In a series of 106 patients with fulminant hepatic failure and grade 4 encephalopathy, cardiac arrhythmias and other abnormalities occurred in 92 per cent. The most common was sinus tachycardia (75%) and this was the only abnormality in 22 per cent of the patients. Sudden cardiac arrest occurred in 25 per cent, various ectopic beats in 20 per cent, and heart block or bradycardia in 18 per cent. Other electrocardiographic abnormalities, mostly of the T wave and ST segment, were found in 31 per cent. Cardiac and respiratory arrests were usually unrelated to each other and both frequently occurred without warning. Only 7 out of 71 patients with arrhythmias other than sinus tachycardia survived, compared with 15 out of 31 patients without them (P less than 0-005). During the latter part of the series when an arrhythmia computer was used to monitor 38 patients, it was shown that significantly lower arterial oxygen levels occurred in those with arrhythmias, other than sinus tachycardia, than in those without. They were also found to be more acidotic and hyperkalaemic, and a higher number required dialysis and ventilation. Macroscopical cardiac abnormalities including scattered petechial haemorrhages, small pericardial effusions, and fatty, pale, and flabby ventricles, were found at necropsy in 64 per cent of the patients examined. Combinations of these macroscopical abnormalities occurred, particularly in the paracetamol overdose group. Another necropsy finding of possible significance in the pathogenesis of arrhythmias was cerebral oedema, present in 48 per cent of the patients examined, and often associated with coning of the brain stem. However, 7 of the 16 patients who suffered asystolic cardiac arrests had no macroscopical abnormality of either heart or brain. In the management of patients with fulminant hepatic failure continuous cardiac monitoring is essential. Correction of the biochemical and coagulation defects may decrease the frequency of arrhythmias but studies of the mechanism and control of cerebral oedema and its relation to cardiovascular function are urgently needed.  (+info)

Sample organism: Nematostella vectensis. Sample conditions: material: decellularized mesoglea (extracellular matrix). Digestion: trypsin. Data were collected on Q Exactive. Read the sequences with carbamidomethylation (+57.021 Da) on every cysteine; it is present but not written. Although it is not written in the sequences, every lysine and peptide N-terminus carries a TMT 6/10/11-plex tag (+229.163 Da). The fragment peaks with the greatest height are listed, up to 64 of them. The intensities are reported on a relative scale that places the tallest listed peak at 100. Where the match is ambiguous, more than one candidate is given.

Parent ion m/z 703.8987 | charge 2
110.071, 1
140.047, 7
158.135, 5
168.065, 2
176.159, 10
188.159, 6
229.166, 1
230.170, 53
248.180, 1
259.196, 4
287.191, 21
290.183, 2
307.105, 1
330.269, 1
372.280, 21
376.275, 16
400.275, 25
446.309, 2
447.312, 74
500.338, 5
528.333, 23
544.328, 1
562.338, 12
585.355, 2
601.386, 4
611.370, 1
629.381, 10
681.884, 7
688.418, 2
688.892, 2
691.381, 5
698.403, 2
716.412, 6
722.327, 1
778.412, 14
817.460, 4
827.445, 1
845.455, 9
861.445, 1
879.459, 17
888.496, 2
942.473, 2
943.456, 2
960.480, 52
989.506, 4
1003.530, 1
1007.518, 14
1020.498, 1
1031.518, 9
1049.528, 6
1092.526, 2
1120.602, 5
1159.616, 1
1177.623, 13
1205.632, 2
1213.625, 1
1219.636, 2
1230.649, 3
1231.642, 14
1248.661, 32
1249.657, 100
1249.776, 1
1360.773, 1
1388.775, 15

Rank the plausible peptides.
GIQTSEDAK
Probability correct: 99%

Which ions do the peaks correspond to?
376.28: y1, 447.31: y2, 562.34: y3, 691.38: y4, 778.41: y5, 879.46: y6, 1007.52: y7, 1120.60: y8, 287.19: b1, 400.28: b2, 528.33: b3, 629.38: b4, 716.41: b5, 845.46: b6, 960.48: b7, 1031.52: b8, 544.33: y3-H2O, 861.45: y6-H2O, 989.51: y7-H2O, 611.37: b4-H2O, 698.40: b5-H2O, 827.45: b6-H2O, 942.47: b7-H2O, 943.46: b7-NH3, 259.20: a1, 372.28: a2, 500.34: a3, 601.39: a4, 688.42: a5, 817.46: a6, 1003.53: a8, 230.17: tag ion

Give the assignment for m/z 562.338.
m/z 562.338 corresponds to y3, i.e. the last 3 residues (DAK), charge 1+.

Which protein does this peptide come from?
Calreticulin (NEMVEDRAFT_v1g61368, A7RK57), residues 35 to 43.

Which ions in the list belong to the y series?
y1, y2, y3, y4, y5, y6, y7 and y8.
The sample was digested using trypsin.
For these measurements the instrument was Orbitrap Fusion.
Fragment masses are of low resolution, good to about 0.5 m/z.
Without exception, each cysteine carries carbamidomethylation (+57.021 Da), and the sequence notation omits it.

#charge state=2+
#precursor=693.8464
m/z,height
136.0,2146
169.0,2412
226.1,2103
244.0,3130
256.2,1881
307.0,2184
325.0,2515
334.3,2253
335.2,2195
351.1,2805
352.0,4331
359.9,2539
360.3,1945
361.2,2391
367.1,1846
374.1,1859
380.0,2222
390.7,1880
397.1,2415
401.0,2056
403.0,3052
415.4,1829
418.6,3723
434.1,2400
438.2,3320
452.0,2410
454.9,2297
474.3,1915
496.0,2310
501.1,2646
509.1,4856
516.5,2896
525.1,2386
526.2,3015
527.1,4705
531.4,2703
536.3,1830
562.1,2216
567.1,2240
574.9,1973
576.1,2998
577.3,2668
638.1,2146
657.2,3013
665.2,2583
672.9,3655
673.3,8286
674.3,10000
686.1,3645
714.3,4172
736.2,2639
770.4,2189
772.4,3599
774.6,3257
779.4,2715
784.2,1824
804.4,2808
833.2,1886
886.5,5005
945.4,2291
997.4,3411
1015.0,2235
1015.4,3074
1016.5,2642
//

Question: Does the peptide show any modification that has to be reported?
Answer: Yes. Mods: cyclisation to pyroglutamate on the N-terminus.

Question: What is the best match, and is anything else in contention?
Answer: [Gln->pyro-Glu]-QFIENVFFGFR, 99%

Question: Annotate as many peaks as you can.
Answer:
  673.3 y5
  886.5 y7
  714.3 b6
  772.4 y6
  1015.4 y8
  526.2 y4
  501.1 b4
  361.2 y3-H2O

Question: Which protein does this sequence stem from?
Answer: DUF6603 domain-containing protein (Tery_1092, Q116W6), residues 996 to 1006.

Bilateral vertebral artery occlusion following cervical spine trauma--case report. (5/1834)